Various FN). The completeness is the fraction of those

Various data mining algorithms are being
applied by astronomers in most of the numerous applications
in astronomy. However, long-term studies and several mining projects have also been made by experts in the field of data mining utilizing
 datarelated to astronomy because
astronomy has produced numerous large datasets that are flexible to the approach along with various other fields such as medicine and high
energy physics. Examples of such projects are the SKICAT-Sky Image Cataloging and Analysis System for catalog production and analysis of the catalog
from digitized sky surveys particularly the scans given by the second Palomar Observatory Sky Survey; the JAR Tool- Jet Propulsion Laboratory Adaptive Recognition Tool used for recognition of volcanoes in over 30,000
images of Venus which came by the Magellan mission; the following  and more general Diamond Eye and the Lawrence Livermore National Laboratory Sapphire project.

 Object classification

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 Classification is an crucial preliminary step
in the scientific process as it provides a way for arranging information in a way that may be used to make hypotheses and compare easily with
models. The two most useful concepts in object classification are
the completeness and the efficiency, also known as recall and
precision. They are generally defined in terms of  true and false positives (TP and FP) and true and false negatives (TN and FN). The completeness is the fraction of those
objects that are in reality of a given type that are  classified as that type: and the efficiency is the fraction of objects generally classified
as a given type that are truly of that type These two quantities are interesting astrophysically
because, while one wants both higher completeness and efficiency, there is
generally a tradeoff involved. The importance of each often
depends on the application, for instance, an investigation of rare
objects generally requires high completeness while allowing
some contamination (lower efficiency), but statistical clustering of cosmological objects requires high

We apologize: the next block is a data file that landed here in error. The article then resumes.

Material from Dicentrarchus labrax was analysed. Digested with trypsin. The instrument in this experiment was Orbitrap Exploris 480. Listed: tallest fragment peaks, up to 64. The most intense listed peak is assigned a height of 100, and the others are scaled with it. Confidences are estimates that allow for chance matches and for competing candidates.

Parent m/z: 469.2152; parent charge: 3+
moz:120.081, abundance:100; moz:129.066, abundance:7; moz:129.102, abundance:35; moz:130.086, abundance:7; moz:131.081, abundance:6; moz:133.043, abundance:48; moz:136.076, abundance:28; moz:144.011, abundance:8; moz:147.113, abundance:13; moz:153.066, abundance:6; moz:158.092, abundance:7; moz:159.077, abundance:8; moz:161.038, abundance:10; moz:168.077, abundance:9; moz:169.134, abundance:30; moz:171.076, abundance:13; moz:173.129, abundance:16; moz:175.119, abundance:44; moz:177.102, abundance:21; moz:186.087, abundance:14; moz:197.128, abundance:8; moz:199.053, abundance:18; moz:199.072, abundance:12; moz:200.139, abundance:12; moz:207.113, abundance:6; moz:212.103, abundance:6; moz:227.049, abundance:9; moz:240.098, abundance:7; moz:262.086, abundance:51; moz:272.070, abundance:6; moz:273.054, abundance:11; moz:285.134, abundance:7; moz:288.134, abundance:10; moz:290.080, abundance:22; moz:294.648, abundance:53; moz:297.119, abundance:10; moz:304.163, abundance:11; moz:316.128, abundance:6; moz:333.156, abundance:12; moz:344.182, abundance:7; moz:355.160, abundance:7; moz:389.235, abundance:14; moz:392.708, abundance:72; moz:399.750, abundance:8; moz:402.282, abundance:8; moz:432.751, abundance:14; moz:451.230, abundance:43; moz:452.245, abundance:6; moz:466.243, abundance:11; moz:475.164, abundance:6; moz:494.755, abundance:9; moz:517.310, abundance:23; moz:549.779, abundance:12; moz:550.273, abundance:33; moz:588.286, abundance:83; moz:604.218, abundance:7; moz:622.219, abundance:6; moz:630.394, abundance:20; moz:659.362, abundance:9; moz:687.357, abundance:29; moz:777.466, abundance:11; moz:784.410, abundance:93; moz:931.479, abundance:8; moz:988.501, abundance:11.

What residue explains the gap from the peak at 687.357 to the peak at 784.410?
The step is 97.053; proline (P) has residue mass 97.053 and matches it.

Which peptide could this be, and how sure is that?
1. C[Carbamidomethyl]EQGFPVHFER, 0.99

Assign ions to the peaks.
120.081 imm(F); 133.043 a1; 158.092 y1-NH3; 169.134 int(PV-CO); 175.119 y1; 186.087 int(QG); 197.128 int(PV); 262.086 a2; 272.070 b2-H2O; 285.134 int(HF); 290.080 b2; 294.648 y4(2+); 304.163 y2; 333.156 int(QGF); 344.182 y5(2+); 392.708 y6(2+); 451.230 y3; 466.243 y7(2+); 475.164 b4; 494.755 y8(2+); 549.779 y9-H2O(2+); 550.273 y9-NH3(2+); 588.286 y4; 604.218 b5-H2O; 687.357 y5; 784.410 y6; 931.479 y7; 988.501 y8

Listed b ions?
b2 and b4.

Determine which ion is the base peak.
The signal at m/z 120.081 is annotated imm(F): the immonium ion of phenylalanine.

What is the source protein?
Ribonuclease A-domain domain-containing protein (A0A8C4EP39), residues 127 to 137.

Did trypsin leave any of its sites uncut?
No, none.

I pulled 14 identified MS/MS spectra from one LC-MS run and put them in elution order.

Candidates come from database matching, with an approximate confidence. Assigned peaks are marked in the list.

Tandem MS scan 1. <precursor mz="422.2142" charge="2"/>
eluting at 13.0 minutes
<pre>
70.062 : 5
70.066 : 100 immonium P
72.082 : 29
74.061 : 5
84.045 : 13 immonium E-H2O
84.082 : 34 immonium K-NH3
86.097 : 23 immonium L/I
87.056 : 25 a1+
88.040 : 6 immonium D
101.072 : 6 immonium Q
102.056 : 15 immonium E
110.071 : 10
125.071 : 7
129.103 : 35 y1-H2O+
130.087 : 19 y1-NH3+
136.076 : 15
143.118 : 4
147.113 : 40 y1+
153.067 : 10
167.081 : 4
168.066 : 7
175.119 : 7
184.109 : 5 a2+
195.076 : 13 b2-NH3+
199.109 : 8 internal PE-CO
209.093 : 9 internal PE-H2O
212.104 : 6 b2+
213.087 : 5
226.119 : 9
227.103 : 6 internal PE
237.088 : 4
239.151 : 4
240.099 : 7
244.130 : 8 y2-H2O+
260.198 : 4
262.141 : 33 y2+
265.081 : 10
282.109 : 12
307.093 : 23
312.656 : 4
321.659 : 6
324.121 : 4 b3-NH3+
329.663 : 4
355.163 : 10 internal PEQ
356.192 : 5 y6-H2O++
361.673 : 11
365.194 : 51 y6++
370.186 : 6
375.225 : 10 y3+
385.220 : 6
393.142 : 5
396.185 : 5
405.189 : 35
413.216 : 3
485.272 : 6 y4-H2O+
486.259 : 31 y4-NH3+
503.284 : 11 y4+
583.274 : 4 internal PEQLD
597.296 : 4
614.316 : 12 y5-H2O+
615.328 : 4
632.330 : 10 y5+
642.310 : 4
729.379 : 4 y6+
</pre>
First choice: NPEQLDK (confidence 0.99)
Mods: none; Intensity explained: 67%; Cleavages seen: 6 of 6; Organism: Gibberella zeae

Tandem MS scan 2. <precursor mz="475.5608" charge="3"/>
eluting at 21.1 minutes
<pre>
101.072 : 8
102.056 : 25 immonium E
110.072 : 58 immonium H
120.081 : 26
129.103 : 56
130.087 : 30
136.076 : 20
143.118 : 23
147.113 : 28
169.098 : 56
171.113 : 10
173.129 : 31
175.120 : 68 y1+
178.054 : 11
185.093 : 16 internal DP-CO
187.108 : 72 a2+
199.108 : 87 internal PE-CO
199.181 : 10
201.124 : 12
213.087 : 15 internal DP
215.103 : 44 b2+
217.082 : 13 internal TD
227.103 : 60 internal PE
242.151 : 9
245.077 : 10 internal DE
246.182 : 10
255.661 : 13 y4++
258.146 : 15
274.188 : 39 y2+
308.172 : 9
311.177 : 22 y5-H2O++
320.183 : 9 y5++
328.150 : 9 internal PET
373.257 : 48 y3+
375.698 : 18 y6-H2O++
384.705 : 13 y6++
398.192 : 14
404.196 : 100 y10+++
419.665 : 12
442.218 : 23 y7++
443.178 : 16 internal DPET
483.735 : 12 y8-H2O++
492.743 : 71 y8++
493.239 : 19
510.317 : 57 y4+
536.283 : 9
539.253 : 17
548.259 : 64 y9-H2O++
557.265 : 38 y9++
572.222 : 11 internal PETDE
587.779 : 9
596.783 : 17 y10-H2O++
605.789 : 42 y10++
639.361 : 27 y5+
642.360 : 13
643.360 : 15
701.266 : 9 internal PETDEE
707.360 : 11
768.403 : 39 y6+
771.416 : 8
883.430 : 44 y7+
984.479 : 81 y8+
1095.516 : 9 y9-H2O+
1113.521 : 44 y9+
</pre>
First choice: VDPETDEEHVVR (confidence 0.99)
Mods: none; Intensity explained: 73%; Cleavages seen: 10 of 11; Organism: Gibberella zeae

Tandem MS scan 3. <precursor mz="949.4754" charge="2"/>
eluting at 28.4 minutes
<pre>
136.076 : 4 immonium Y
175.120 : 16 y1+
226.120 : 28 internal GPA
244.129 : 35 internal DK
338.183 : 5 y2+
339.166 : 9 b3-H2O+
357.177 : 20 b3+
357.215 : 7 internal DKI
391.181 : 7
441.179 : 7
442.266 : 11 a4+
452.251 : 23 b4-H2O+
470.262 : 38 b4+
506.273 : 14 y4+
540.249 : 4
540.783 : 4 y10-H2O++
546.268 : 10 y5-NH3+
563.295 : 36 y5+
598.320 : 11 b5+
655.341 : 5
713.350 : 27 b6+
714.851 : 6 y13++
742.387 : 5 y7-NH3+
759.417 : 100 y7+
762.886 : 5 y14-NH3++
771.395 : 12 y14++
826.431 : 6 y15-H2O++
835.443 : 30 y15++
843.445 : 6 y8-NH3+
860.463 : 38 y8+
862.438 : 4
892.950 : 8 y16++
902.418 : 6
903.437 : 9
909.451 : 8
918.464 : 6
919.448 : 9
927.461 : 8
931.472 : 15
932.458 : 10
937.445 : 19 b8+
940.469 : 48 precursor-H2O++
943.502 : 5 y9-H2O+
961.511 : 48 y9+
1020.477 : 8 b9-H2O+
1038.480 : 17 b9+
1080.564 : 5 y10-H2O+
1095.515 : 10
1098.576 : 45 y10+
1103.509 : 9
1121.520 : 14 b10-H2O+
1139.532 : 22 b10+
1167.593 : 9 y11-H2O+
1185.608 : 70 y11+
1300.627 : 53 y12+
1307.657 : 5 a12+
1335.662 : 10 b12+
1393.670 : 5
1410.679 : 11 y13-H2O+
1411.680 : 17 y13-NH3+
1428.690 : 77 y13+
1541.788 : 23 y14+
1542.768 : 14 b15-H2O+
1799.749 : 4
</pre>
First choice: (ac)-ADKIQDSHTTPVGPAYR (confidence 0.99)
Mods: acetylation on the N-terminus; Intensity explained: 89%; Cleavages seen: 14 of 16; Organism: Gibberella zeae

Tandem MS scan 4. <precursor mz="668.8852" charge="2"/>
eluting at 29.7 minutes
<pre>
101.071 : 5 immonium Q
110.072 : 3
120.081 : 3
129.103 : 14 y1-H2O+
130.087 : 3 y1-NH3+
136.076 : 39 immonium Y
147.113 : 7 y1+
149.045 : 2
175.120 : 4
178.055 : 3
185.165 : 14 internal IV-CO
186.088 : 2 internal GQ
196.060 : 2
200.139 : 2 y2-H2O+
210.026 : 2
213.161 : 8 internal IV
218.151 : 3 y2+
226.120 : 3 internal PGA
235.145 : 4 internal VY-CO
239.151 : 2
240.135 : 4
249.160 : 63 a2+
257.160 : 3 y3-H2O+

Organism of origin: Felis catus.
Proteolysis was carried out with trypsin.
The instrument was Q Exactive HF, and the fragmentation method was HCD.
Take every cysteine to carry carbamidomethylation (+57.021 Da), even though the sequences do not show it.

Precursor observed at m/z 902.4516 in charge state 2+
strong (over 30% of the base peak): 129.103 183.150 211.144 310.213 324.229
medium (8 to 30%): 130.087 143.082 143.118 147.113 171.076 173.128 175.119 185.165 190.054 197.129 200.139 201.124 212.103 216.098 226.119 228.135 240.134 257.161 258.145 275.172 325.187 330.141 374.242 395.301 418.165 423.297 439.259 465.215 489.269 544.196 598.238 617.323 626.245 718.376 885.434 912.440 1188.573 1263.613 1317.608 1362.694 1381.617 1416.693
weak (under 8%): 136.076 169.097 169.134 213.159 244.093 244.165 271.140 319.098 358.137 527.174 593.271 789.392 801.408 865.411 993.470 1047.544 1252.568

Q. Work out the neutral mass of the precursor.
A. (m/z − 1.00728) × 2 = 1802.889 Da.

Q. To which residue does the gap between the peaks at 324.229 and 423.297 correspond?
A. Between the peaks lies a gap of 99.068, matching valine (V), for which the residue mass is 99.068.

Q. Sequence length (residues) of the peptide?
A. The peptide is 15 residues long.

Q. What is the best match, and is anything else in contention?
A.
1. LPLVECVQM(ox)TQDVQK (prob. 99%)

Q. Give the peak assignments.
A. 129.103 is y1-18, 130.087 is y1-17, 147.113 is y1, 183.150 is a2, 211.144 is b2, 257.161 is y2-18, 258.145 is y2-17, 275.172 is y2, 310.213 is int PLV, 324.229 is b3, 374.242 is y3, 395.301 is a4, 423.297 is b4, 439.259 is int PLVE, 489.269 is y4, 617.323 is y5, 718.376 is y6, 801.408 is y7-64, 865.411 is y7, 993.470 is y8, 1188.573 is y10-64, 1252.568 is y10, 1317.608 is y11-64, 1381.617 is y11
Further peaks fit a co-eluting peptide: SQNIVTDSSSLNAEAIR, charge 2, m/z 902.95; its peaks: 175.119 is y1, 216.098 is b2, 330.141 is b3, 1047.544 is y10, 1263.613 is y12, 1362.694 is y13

efficiency, even at the expense of completeness.

 Star-Galaxy Separation

 Due to their physical size in comparison to their distance from us, almost all the stars are unresolved in photometric datasets, and
therefore appear as point
sources. Galaxies despite being
further away, generally subtend a larger angle and appear as extended sources. However, other astrophysical objects such as quasars and supernovae,
are also seen as as point sources. Thus, the separation of photometric catalog
into stars and galaxies, or more generally, stars, galaxies and
other objects, is an important problem. The
number of galaxies and stars in typical surveys (of order 108 or above)
requires that such separation be automated. This problem is a well studied one
and automated approaches were employed before current
data mining algorithms became famous, for instance, during digitization done by the
scanning of various photographic plates by machines such as the APM and
DPOSS.Several data mining algorithms have been applied, including ANN,DT,mixture modelling and SOM with
most algorithms achieving over efficiency around 95%. Typically, this is
performed using a set of measured
morphological parameters that are made
from the survey photometry, with perhaps colors or other information, such as the seeing. The advantage
of  data mining approach is that all such information about each object is easily

 Galaxy Morphology

 Galaxies come in a range of numerous sizes and shapes, or more collectively,
morphology. The most well-known system for the morphological classification of
galaxies is the Hubble Sequence of elliptical, spiral, barred spiral, and
irregular, along with various subclasses. This system correlates to many physical properties known
to be crucial in the formation and formation of galaxies. Because
galaxy morphology is a tough and complex